MySQL Timestamps Automatically Update

By default, the TIMESTAMP field in a MySQL table will automatically update to the current timestamp if any of the other fields in the row change. This is extremely useful for situations where you want to track changes such as for an ajax system that wants to fetch any changes that have occured since it last "checked in". This can be easily demonstrated by running the following commands in a MySQL database.

# Create the database/table
CREATE database test;

use test;

    id int AUTO_INCREMENT,
    FirstName varchar(255),
    LastName varchar(255),
    LastUpdate timestamp,
    PRIMARY KEY (id)


Now if we select everything from the table, you should see something like below (with a different timestamp).

SELECT * FROM Persons;

# Outputs
| id | FirstName   | LastName | LastUpdate          |
|  0 | Programster | Page     | 2015-03-18 10:40:52 |

Now if we update a row in the table you should see that the timestamp also updated.


SELECT * FROM Persons;

| id | FirstName   | LastName | LastUpdate          |
|  0 | Programster | Pager    | 2015-03-18 10:42:14 |

This could be an undesireable effect if you just want to store a timestamp for an event that happened, rather than tracking changes in a row. If this is the case, you must explicitely define the timestamp every time you make a change to the row. Alternatively, if you want the timestamp to never automatically update, you can specify the DEFAULT for the timestamp when creating the table, and then the ON UPDATE will never trigger. When the default is not specified (and thus ON UPDATE is set to CURRENT_TIMESTAMP), manually setting the value of the timestamp to a value does not stop future updates from changing the value to the current timestamp.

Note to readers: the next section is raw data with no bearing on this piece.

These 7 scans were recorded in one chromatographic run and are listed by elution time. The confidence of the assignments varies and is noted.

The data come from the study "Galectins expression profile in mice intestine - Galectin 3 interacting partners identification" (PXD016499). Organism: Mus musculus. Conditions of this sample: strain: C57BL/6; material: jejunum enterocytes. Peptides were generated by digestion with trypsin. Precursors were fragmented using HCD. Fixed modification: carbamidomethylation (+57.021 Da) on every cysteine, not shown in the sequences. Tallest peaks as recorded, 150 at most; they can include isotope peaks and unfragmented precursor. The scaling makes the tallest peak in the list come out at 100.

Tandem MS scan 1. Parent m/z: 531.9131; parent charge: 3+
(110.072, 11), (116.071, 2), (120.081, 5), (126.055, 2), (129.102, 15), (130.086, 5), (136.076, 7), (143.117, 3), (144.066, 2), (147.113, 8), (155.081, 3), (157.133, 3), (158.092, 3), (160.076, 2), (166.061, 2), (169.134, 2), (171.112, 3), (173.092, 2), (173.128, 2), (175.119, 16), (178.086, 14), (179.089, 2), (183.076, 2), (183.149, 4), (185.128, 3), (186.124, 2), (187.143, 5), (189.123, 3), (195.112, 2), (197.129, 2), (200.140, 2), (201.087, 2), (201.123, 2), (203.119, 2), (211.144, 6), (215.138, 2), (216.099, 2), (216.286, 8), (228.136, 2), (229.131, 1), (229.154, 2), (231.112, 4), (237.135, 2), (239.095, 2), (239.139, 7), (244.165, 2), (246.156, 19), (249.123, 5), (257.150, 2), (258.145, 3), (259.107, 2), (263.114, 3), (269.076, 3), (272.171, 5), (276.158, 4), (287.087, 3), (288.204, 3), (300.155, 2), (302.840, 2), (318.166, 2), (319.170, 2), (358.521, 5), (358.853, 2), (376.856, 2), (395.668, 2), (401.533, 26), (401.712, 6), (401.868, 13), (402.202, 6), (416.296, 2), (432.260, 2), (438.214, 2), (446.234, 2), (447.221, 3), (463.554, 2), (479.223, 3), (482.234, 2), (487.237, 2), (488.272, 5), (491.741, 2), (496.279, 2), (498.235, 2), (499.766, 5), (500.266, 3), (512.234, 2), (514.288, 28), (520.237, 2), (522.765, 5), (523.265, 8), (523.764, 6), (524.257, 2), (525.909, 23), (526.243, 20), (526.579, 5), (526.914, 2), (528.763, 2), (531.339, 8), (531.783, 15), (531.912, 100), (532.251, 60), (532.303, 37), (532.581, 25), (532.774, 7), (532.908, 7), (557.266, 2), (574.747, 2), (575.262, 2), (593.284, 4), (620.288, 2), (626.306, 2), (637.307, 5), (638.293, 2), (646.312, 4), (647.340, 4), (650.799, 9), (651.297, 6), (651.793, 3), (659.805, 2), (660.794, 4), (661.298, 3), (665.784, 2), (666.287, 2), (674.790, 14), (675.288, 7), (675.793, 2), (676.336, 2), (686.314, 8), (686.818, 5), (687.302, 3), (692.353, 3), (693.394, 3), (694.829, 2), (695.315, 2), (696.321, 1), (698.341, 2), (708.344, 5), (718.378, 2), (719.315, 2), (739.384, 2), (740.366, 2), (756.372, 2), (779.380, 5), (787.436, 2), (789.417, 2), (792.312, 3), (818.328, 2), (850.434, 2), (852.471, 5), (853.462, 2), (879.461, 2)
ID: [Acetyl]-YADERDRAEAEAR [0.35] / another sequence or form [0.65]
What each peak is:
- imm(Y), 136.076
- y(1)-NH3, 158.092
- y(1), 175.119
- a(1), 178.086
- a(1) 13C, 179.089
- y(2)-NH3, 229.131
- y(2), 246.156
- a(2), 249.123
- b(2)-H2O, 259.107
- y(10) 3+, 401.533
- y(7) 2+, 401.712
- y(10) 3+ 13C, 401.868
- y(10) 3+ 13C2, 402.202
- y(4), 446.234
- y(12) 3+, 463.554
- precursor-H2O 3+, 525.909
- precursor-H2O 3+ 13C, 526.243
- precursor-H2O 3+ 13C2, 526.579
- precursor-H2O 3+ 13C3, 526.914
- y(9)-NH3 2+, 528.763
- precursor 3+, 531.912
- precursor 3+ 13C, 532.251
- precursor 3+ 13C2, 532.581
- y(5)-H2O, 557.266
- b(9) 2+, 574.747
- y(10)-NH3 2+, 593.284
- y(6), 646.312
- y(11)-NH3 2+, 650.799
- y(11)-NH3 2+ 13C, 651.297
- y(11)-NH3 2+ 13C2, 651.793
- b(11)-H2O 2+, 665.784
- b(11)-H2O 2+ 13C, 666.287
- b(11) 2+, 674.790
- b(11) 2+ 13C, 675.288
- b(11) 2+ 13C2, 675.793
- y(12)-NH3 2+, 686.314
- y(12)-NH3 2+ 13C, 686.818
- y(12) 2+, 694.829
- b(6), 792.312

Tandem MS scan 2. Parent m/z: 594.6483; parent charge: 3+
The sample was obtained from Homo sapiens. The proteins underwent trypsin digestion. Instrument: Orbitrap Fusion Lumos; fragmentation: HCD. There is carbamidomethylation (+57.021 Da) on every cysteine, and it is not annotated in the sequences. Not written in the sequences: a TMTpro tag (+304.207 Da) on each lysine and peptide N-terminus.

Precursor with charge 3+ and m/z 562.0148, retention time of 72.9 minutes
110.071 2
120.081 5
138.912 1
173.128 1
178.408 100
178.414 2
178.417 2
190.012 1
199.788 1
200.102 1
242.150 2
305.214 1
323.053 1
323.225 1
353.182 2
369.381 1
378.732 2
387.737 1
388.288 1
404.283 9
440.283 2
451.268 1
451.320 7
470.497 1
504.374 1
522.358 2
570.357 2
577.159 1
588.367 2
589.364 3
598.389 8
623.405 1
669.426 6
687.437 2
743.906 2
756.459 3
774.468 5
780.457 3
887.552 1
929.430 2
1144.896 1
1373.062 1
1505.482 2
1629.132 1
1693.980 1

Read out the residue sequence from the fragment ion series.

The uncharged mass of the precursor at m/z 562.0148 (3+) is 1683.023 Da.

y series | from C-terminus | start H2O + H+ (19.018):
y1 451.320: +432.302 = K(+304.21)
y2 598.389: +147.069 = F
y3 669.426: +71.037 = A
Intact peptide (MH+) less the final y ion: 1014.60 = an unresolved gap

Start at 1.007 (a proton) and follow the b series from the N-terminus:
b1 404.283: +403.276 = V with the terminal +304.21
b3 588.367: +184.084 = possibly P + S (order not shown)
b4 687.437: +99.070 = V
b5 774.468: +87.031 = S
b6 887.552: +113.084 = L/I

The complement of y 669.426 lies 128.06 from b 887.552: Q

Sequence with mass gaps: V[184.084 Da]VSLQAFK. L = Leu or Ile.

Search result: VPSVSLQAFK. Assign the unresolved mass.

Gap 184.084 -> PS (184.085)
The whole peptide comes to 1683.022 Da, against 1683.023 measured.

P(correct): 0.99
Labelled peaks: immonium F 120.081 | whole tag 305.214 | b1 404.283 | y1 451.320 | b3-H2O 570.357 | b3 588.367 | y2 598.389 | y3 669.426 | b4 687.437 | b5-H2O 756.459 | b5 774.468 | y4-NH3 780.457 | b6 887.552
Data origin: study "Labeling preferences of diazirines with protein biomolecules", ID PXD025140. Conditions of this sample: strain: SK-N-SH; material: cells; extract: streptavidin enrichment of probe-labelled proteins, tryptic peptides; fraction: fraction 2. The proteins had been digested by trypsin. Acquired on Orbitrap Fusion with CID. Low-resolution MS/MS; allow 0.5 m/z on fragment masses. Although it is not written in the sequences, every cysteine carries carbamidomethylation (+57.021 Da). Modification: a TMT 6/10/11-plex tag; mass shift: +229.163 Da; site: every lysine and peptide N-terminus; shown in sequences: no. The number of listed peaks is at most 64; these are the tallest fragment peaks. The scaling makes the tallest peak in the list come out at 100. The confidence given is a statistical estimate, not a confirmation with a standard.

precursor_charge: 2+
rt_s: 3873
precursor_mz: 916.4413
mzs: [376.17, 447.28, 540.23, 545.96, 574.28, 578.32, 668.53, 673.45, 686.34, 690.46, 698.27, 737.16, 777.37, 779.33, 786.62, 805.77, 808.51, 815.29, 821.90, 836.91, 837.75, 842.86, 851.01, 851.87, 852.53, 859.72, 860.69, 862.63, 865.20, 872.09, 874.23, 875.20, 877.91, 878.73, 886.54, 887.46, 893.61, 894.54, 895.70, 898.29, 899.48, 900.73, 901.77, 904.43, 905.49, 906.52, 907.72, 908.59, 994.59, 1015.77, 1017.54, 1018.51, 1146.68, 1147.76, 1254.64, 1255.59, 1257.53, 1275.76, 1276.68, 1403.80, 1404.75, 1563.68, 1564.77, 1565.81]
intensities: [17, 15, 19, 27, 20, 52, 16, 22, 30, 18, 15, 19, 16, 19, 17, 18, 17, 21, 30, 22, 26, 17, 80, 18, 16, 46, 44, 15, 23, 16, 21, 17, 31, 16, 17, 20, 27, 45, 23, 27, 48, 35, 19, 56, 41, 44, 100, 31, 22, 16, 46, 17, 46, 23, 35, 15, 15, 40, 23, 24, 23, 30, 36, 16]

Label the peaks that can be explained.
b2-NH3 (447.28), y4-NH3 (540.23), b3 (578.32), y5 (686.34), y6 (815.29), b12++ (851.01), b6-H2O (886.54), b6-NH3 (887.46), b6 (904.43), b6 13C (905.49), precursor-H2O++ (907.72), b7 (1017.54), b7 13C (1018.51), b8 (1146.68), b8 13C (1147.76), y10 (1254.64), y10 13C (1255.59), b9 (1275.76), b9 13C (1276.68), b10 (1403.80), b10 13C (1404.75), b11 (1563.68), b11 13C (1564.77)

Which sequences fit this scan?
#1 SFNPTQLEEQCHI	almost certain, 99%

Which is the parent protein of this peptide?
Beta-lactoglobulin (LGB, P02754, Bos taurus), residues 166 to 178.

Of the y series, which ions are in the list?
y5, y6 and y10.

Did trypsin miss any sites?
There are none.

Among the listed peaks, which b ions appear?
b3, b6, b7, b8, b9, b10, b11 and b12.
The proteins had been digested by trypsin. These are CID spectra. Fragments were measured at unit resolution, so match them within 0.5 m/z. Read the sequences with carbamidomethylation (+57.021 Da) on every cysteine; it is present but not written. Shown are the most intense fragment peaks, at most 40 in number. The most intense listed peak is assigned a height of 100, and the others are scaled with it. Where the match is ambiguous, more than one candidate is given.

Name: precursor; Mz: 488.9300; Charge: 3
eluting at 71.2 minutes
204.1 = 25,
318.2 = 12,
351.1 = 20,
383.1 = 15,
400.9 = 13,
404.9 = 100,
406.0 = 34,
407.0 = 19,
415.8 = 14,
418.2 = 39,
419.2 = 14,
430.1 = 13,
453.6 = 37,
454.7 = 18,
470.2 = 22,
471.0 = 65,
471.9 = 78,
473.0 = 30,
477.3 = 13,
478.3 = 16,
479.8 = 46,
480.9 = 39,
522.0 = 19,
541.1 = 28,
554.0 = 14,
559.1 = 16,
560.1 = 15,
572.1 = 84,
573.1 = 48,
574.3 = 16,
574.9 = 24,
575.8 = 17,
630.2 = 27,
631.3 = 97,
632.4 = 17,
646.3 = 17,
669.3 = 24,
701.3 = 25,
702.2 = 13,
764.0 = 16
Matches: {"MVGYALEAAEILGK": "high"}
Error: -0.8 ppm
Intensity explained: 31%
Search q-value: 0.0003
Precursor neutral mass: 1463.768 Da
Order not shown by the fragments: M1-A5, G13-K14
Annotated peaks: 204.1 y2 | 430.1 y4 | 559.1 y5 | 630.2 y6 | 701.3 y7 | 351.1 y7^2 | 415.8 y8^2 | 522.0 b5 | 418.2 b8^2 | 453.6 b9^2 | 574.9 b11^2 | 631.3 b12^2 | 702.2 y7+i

Warning - Explicit Defaults

When installing MySQL on Debian 7, the my.cnf file specifies explicit_defaults_for_timestamp which "breaks" the default behaviour above and will result in timestamps not defaulting to the current timestamp on insertion or update. However, Ubuntu 14.04, which I was using for this tutorial does not. As a rule of thumb, it is best to be very explicit and make sure to specify DEFAULT CURRENT_TIMESTAMP ON UPDATE CURRENT_TIMESTAMP when creating the timestamp column. That way your code should work across databases without having to remember to check the server configuration.




Stuart is a software developer with a passion for Linux and open source projects.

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